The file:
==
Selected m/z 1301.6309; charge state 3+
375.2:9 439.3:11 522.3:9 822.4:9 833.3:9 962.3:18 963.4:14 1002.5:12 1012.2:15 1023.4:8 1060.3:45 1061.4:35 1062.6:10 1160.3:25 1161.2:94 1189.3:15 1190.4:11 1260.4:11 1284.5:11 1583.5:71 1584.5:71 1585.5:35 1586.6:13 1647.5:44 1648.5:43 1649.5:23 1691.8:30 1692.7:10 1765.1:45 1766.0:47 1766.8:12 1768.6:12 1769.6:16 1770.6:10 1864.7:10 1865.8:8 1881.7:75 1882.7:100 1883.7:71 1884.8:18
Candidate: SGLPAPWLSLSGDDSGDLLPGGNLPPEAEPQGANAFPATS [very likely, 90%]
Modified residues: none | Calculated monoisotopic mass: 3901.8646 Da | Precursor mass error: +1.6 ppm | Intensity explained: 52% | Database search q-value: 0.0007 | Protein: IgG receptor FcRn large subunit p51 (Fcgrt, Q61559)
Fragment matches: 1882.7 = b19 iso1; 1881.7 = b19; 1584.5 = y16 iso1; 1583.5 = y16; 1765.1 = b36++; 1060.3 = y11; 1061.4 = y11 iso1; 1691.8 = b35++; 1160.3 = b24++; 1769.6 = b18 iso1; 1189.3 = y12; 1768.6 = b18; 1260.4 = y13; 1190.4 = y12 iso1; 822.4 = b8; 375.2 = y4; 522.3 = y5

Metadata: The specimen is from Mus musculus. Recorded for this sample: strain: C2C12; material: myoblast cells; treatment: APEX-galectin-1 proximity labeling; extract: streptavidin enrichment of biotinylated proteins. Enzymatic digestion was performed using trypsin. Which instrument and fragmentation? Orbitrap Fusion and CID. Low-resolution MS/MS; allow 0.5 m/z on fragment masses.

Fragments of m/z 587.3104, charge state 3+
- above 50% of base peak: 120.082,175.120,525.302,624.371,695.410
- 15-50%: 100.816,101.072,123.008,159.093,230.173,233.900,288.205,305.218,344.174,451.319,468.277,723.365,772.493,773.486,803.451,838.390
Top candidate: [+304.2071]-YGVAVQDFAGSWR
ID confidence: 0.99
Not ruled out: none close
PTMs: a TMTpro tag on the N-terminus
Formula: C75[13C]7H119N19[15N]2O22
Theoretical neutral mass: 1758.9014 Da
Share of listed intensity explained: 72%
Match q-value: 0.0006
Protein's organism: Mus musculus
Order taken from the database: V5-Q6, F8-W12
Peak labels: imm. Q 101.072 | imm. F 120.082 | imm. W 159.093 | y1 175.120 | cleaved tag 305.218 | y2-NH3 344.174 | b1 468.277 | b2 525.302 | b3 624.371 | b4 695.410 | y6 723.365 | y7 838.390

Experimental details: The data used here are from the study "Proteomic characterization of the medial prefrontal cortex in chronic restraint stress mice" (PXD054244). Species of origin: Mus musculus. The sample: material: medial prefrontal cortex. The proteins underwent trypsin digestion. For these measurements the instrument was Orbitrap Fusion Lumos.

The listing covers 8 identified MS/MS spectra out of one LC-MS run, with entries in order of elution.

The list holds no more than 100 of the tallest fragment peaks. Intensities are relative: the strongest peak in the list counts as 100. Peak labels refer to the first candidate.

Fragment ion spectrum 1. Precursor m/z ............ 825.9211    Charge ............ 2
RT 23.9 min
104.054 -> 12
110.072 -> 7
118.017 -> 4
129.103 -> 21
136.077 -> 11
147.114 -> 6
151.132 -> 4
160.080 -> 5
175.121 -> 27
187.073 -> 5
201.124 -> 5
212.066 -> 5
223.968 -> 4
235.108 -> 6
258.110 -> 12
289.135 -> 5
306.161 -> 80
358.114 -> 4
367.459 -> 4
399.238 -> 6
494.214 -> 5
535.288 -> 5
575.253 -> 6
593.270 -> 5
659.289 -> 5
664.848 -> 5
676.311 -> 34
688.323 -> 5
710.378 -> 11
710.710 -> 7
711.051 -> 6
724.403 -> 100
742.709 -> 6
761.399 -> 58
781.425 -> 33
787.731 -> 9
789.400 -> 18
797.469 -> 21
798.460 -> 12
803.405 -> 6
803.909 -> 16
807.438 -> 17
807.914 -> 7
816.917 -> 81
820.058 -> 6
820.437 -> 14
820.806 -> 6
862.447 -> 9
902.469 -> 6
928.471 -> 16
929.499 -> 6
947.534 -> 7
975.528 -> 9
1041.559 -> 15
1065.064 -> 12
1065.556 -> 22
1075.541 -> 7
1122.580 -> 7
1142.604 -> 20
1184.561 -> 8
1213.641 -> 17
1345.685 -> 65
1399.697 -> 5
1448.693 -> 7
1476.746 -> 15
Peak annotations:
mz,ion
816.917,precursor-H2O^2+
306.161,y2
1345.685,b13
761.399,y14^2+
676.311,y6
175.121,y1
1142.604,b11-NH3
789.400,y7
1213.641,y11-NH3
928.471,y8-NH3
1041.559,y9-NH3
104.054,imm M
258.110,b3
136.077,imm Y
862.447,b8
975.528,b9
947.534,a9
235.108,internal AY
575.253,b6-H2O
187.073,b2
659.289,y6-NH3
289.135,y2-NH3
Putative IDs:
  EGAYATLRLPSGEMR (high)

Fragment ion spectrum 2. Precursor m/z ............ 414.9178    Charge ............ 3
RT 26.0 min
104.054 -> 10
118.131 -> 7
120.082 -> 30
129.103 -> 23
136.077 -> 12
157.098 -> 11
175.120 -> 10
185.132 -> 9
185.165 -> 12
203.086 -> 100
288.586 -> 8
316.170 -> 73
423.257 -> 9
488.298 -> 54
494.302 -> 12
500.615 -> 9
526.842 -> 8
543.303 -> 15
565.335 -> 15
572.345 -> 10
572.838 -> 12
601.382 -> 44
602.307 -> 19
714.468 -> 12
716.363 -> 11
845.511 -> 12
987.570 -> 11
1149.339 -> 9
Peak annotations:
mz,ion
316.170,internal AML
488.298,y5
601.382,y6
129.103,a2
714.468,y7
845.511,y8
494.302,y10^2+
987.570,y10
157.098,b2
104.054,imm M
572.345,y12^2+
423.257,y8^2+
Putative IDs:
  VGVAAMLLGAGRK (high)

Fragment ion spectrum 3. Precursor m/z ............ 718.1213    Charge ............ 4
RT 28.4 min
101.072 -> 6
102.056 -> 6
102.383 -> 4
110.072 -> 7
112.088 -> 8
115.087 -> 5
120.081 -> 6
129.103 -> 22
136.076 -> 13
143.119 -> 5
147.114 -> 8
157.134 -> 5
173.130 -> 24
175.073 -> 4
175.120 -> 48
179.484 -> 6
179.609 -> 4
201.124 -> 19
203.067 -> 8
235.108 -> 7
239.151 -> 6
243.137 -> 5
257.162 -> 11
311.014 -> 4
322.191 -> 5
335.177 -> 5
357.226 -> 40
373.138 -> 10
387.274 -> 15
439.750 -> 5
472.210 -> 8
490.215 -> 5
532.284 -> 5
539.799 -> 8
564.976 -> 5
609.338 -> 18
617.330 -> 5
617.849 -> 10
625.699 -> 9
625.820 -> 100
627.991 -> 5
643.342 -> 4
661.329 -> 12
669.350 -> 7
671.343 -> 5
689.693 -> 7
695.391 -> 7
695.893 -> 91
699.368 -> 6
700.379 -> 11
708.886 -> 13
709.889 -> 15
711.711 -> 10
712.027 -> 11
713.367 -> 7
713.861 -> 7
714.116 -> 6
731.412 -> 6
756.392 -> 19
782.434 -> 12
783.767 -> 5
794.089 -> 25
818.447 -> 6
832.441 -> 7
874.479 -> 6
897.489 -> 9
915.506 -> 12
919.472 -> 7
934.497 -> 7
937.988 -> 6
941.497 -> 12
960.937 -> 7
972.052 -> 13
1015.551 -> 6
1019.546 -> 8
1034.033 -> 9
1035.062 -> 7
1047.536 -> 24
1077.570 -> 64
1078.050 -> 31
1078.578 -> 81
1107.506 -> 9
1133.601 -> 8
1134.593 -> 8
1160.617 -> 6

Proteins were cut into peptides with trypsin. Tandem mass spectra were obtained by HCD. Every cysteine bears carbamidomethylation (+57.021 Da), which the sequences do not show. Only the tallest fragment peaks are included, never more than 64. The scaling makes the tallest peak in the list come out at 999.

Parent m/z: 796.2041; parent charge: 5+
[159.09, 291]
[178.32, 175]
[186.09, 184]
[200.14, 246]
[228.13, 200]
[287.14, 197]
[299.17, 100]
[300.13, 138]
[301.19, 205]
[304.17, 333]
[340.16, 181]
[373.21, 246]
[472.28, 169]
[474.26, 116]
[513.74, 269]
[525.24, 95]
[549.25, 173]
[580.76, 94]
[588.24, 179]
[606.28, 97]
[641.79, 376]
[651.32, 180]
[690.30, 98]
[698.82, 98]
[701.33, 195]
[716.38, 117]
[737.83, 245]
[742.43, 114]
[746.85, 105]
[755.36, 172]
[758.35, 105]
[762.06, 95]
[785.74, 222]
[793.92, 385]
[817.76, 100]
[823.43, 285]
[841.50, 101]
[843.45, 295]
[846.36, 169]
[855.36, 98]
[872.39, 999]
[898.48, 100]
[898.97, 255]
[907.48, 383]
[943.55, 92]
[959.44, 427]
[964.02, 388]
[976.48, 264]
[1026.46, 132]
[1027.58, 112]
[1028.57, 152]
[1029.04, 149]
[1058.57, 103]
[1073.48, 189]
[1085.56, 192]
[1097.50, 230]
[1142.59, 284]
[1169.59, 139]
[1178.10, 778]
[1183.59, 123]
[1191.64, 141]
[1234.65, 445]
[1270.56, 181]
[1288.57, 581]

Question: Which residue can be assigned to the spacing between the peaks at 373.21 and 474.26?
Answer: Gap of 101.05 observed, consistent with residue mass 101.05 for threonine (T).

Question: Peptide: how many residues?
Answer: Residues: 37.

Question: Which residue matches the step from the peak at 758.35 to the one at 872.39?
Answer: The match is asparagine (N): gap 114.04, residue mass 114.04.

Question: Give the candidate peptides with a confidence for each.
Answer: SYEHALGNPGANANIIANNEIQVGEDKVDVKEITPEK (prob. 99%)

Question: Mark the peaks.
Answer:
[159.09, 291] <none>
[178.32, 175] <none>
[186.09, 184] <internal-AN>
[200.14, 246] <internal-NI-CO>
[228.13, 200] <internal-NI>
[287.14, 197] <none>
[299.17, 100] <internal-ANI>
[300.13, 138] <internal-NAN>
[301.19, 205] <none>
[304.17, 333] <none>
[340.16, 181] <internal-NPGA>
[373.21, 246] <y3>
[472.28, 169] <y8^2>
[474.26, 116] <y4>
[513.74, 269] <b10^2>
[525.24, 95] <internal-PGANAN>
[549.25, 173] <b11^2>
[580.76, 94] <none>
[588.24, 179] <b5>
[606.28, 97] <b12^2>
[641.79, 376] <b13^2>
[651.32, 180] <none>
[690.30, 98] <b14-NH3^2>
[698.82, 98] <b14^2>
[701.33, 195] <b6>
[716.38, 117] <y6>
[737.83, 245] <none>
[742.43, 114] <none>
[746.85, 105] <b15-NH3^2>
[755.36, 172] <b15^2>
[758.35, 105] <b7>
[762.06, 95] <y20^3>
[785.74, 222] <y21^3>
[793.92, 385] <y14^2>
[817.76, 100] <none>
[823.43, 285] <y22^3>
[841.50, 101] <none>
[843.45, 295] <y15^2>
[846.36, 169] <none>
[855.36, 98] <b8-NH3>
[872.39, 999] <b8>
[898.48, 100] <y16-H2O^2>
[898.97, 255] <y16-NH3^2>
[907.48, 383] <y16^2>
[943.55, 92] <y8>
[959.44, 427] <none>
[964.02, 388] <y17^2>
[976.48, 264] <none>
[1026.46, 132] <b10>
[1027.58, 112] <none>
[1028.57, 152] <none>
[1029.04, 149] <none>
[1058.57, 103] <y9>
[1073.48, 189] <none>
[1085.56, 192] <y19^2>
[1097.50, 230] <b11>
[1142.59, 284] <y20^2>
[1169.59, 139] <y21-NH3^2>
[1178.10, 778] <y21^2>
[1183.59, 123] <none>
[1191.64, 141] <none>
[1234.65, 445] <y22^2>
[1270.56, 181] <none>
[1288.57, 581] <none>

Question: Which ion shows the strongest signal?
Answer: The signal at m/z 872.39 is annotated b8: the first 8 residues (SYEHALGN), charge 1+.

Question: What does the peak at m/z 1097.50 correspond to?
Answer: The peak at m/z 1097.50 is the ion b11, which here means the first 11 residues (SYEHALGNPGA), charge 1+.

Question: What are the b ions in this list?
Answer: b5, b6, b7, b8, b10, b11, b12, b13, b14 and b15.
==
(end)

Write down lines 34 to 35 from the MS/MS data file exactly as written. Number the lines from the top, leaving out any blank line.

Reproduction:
175.121 -> 27
187.073 -> 5